It really is a stroke of ingenuity – the sanity mechanic is the fundamental idea behind one of the greatest RPGs of all time. Because it is unforgiving, challenging and fun – and apparently, as Petersen goes on to say, it was supposed to be even more unpleasant.

I knew I was on to something and kept refining the Sanity mechanic, in conjunction with the people at Chaosium, until it reached its current state. One big change was that I had concluded that Sanity should only diminish, and never increase, and the folks at Chaosium thought that was too negative even for a game about Cthulhu. They were right, I feel. And after all, Sanity still trends downwards, so I got my way in the end. If anything it’s more agonizing for the players this way, because they are fooled into thinking they can work their Sanity back up. Ha ha.

How often do players really regain sanity anyways?

An enduring design


The sanity check is great for creating tense gameplay. It is also great for two other reasons – firstly, it causes players to indulge in some wacky roleplaying. It is compulsory for players to “go insane” when losing sanity. Many players do not love to role play extravagantly, but there is something about the onset of paranoid schizophrenia that brings out the amateur dramatics. Many people’s most fond memories of Call of Cthulhu are related to the madness of themselves or their fellows.

The other is that the unforgiving descent into madness brought on by repeated exposure to the horrors of the world is one of the most “Lovecraftian” concepts to make it into the final game.

In the comments, tell me about the most fun you’ve had, playing an insane character, or demanding sanity checks from your players, or look us up on Facebook, Twitter, or Google+ and tell us there!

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Mythcreants How to Keep Your Horror Game Scary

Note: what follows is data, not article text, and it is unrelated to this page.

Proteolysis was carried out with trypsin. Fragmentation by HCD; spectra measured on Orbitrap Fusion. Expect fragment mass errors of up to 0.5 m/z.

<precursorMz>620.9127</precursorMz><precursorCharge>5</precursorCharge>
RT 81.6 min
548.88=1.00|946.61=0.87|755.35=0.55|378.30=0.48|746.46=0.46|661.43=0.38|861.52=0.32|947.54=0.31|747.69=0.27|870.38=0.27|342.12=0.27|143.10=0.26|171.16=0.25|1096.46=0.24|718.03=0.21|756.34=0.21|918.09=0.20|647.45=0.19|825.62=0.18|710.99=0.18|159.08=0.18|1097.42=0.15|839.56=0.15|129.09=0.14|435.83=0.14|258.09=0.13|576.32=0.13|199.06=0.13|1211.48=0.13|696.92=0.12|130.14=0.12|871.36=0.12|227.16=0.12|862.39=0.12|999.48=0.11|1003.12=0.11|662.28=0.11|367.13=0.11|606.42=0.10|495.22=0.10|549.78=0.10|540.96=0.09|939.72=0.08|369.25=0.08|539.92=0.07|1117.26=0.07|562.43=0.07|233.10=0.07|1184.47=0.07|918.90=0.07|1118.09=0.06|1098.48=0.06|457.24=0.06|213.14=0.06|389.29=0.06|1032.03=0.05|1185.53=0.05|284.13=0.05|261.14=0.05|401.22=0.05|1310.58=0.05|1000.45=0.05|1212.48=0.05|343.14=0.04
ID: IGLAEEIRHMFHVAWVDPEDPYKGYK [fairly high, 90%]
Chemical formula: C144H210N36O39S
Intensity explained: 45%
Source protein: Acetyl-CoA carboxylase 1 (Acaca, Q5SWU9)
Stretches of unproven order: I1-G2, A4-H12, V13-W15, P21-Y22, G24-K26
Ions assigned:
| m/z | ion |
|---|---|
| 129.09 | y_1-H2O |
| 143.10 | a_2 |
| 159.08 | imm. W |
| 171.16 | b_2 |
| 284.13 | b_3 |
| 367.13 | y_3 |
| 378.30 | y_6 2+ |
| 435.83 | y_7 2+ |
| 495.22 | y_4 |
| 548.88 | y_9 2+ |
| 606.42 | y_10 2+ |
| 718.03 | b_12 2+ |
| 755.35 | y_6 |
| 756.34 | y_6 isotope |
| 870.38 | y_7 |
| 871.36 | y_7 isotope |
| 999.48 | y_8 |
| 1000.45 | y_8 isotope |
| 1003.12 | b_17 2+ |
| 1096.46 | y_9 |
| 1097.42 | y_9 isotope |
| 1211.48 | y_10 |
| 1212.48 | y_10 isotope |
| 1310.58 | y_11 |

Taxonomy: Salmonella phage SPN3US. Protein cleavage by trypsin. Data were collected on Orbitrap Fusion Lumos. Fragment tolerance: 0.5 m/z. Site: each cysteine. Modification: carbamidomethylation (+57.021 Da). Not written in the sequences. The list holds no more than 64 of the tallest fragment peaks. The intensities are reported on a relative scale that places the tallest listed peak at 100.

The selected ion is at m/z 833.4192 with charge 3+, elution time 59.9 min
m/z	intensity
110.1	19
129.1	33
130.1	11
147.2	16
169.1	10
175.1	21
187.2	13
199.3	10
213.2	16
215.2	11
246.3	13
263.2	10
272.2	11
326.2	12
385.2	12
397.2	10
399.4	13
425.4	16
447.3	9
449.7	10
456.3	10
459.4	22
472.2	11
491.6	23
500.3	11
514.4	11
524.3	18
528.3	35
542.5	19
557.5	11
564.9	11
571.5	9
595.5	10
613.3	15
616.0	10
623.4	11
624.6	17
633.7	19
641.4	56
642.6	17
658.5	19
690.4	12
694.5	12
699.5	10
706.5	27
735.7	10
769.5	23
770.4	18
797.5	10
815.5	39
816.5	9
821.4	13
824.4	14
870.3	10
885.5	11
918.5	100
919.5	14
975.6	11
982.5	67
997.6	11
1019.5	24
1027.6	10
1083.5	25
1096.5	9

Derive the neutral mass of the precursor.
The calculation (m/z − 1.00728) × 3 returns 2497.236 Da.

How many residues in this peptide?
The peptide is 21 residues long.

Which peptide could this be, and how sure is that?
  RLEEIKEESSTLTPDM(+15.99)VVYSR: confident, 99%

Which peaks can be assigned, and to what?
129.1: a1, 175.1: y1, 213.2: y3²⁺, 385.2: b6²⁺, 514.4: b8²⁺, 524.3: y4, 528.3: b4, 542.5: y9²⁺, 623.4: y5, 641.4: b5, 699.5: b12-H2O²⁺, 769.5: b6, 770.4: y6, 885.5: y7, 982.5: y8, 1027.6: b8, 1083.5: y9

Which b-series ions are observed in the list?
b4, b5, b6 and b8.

Over on the Mythcreants blog, there is a very pertinent article on how to keep your horror game scary. This is a tricky proposition!

Make it clear that you’re running a horror game from the moment you start inviting people to play. Even if the system you’re using implies horror, be explicit. Many a game has fallen apart because of PCs who saw shoggoths as nothing more than medieval tar monsters. The bottom line is, you can’t scare players who don’t want to be scared, and trying will only lead to aggravation all around.

There is plenty of helpful advice here. If you’re like me, every single time I run a game, I say to myself, “well, that went ok – how could that be better?” I’m preparing to run a game tonight – I haven’t exactly decided if I’m running a homebrew dungeon or some Call of Cthulhu, but I may try and put these lessons in practice myself this very evening.

Please let me know if you have any tips on running horror games in the comments, or on Facebook.

Or, if you think you could write an article on the subject, or any related subject, let me know via an e-mail to

The Link: Mythcreants: How to Keep Your Horror Campaign Scary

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Creating Pulp Call of Cthulhu Characters

Pulp Call of Cthulhu


I’m creating a Pulp Call of Cthulhu campaign, and I’m looking to literally populate it with Pulp action heroes, in the same mode as this. I figured I’d translate a handful of characters to the Call of Cthulhu rules and then present them to my players and let them choose. I’m looking to avoid “superheroes” but pretty much any character is fair game.